WATCHMEN’S ALAN MOORE RETIRING FROM COMICS

Written by on September 10, 2016 in News - No comments

 

Alan Moore.

The legendary Alan Moore revealed to The Guardian that he is more or less retiring from the world of comic books, during a press conference promoting his latest novel, Jerusalem.

Moore said he had “about 250 pages of comics left in me”.

Sad news for comic fans, as Moore is undoubtedly one of the most interesting storytellers of our time. The depth of Moore’s influence can be felt not only in the world of comic books, but superhero movies and pop culture. His most famous works include Watchmen, From Hell and V for Vendetta, making him also (unwittingly) the man responsible for those creepy Guy Fawkes masks that conceal the faces of protesters and computer hackers all around the world.

Moore said “I think I have done enough for comics. I’ve done all that I can. I think if I were to continue to work in comics, inevitably the ideas would suffer, inevitably you’d start to see me retread old ground and I think both you and I probably deserve something better than that.”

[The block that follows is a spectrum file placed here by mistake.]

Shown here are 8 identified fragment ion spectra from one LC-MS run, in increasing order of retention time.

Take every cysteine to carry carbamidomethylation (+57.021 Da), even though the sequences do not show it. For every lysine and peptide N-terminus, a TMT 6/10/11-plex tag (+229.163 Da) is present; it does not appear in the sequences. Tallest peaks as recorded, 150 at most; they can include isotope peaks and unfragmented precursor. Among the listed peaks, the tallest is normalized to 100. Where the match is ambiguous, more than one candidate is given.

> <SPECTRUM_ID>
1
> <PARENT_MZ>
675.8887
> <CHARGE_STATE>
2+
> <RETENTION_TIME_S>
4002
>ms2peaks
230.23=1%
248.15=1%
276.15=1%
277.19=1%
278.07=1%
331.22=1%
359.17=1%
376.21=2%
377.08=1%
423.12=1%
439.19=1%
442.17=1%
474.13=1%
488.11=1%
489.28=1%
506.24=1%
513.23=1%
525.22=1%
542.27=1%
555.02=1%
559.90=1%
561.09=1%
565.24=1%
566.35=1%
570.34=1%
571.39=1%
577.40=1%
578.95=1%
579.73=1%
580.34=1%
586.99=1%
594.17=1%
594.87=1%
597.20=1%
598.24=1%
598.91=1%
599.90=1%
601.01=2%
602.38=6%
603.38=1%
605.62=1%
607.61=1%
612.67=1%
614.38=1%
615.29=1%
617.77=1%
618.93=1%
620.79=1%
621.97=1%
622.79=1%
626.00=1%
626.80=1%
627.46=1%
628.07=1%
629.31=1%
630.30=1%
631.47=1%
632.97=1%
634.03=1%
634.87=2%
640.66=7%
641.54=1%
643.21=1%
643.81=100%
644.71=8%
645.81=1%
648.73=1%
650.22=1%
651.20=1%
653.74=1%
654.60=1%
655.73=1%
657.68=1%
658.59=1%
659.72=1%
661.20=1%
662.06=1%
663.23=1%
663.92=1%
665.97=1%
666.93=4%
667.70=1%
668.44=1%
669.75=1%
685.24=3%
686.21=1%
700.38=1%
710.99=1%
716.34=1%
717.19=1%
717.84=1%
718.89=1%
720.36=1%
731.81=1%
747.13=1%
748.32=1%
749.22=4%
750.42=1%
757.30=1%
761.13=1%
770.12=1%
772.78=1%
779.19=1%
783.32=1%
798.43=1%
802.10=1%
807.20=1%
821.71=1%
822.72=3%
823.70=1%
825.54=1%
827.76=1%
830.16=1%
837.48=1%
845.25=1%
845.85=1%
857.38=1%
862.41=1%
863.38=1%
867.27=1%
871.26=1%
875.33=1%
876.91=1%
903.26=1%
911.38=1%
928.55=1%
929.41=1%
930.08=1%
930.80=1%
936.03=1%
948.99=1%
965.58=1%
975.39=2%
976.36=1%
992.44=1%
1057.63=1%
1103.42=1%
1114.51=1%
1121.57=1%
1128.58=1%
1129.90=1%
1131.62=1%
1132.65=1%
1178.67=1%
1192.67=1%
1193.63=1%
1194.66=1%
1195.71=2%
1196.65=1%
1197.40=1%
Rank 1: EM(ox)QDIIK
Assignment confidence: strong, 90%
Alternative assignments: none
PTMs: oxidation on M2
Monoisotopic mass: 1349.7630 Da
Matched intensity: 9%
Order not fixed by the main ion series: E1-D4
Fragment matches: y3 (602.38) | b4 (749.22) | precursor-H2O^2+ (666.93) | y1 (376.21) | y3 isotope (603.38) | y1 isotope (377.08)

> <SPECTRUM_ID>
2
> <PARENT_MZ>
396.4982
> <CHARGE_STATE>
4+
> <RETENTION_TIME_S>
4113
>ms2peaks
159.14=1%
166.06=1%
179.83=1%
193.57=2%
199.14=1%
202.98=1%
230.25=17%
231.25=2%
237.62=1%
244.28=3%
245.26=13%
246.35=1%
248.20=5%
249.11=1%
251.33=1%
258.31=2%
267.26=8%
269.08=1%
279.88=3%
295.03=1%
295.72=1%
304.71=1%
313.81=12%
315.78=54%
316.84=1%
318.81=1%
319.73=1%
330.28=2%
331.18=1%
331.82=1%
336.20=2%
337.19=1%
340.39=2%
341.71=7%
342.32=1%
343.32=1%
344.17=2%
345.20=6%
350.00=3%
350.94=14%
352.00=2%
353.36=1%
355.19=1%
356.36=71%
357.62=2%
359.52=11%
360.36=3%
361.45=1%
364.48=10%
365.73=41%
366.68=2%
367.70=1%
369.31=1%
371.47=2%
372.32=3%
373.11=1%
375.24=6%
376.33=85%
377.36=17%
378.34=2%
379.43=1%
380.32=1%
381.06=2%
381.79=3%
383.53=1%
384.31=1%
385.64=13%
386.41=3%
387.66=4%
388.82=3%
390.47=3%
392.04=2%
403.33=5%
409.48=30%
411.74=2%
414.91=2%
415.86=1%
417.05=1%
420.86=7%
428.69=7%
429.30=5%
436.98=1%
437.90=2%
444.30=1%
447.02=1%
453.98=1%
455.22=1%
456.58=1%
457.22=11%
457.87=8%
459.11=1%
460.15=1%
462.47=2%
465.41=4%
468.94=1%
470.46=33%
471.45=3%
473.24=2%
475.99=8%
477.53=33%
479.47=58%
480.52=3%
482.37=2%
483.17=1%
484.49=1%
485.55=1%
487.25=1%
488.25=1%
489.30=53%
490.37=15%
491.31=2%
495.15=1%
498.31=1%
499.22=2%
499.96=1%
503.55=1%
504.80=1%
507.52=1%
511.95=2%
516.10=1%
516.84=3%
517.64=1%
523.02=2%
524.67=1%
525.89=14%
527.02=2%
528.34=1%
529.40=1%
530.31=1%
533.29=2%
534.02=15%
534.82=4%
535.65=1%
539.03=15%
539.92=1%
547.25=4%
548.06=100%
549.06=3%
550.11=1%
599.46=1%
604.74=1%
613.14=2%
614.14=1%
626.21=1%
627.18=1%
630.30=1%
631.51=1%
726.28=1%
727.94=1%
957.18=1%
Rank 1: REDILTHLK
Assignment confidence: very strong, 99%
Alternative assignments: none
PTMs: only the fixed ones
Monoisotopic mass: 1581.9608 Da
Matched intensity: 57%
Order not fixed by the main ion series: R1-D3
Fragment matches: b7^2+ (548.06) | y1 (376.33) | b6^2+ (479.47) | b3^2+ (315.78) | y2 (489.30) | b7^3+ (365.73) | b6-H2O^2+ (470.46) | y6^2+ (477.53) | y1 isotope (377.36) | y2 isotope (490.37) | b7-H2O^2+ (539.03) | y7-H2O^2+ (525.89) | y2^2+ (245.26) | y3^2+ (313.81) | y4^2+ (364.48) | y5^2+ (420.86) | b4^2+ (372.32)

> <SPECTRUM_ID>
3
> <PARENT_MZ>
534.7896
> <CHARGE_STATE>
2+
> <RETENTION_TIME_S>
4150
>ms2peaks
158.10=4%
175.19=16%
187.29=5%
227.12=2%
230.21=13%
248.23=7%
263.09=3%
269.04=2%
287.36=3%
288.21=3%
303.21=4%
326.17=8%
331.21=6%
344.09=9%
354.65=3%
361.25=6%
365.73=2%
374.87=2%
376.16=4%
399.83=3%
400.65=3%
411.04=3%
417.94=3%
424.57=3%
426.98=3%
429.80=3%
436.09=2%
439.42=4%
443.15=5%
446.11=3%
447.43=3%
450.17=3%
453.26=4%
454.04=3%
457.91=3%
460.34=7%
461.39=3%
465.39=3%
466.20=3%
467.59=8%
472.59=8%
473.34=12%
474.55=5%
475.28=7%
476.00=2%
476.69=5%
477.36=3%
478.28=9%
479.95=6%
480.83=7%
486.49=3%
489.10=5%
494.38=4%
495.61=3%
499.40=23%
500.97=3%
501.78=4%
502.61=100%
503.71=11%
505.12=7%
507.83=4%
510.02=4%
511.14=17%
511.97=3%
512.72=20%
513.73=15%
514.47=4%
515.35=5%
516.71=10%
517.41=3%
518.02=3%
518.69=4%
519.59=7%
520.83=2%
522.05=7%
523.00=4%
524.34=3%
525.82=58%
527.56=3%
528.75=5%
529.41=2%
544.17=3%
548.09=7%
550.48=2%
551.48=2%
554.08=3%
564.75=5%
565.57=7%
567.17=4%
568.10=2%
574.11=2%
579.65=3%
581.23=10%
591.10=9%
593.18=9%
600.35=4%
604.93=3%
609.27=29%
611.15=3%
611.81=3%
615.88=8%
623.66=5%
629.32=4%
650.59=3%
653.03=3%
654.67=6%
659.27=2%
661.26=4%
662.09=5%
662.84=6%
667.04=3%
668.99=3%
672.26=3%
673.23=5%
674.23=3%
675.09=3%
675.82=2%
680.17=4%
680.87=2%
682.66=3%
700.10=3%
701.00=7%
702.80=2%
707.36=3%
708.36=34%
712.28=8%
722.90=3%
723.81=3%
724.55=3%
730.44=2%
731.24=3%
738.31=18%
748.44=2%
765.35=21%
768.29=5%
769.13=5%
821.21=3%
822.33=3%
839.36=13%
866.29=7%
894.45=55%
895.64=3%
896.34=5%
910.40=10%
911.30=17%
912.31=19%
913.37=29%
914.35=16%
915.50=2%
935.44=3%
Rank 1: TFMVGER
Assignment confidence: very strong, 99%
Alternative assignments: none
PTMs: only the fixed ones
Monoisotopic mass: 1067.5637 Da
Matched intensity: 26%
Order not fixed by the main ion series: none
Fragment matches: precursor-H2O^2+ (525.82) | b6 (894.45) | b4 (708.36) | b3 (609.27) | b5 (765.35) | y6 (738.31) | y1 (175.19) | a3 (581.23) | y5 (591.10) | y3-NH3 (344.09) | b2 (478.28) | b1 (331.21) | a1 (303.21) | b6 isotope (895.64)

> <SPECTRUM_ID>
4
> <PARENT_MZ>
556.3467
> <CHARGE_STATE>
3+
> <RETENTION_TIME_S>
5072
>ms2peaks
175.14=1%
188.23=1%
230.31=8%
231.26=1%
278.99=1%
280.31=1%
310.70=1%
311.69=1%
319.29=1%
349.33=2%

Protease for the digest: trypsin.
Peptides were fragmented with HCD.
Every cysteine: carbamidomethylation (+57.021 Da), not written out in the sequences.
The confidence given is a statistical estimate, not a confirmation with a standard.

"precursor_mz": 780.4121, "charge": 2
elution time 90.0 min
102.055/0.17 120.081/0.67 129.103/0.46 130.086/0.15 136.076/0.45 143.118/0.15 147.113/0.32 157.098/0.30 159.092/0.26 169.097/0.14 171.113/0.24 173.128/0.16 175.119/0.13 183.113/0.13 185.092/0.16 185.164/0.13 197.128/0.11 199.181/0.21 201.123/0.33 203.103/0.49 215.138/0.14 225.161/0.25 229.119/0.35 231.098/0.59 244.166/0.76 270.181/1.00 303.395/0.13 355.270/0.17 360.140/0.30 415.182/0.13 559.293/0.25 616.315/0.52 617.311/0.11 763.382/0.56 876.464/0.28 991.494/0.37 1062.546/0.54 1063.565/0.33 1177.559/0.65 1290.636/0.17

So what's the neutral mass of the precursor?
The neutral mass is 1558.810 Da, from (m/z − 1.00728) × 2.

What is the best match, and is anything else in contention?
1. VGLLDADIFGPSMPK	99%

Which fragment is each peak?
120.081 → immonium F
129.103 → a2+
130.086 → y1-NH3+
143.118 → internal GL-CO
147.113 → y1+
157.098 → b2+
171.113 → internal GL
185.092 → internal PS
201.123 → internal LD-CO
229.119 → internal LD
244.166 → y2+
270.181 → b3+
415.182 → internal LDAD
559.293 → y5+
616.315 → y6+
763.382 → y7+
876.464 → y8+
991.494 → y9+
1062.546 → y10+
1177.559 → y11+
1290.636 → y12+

Moore has been in the industry for more than thirty years, and is at least partially responsible for making superheroes “cool,” as his work on Batman (Batman: The Killing Joke) and Superman (Whatever Happened to the Man of Tomorrow?), modernized these two old-fashioned and rather corny characters. He reshaped our idea of what could be done with these cultural icons, proving that they weren’t just limited to outlandish adventures, but could appear in poignant, adult narratives and still retain their appeal.

In Watchman, Moore explored the mental state of a group of costumed vigilantes, questioning the effectiveness of their crime-fighting techniques and introducing moral complexity to the colorful world of caped crime-fighters. It remains, in my opinion, the greatest superhero story ever told. But please, don’t bother watching the movie. It’s truly awful.

Moore added “So, the things that interest me at the moment are the things I don’t know if I can do, like films, where I haven’t got a clue what I am doing, or giant literary novels.”

 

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Editor in Chief of Action Figure Times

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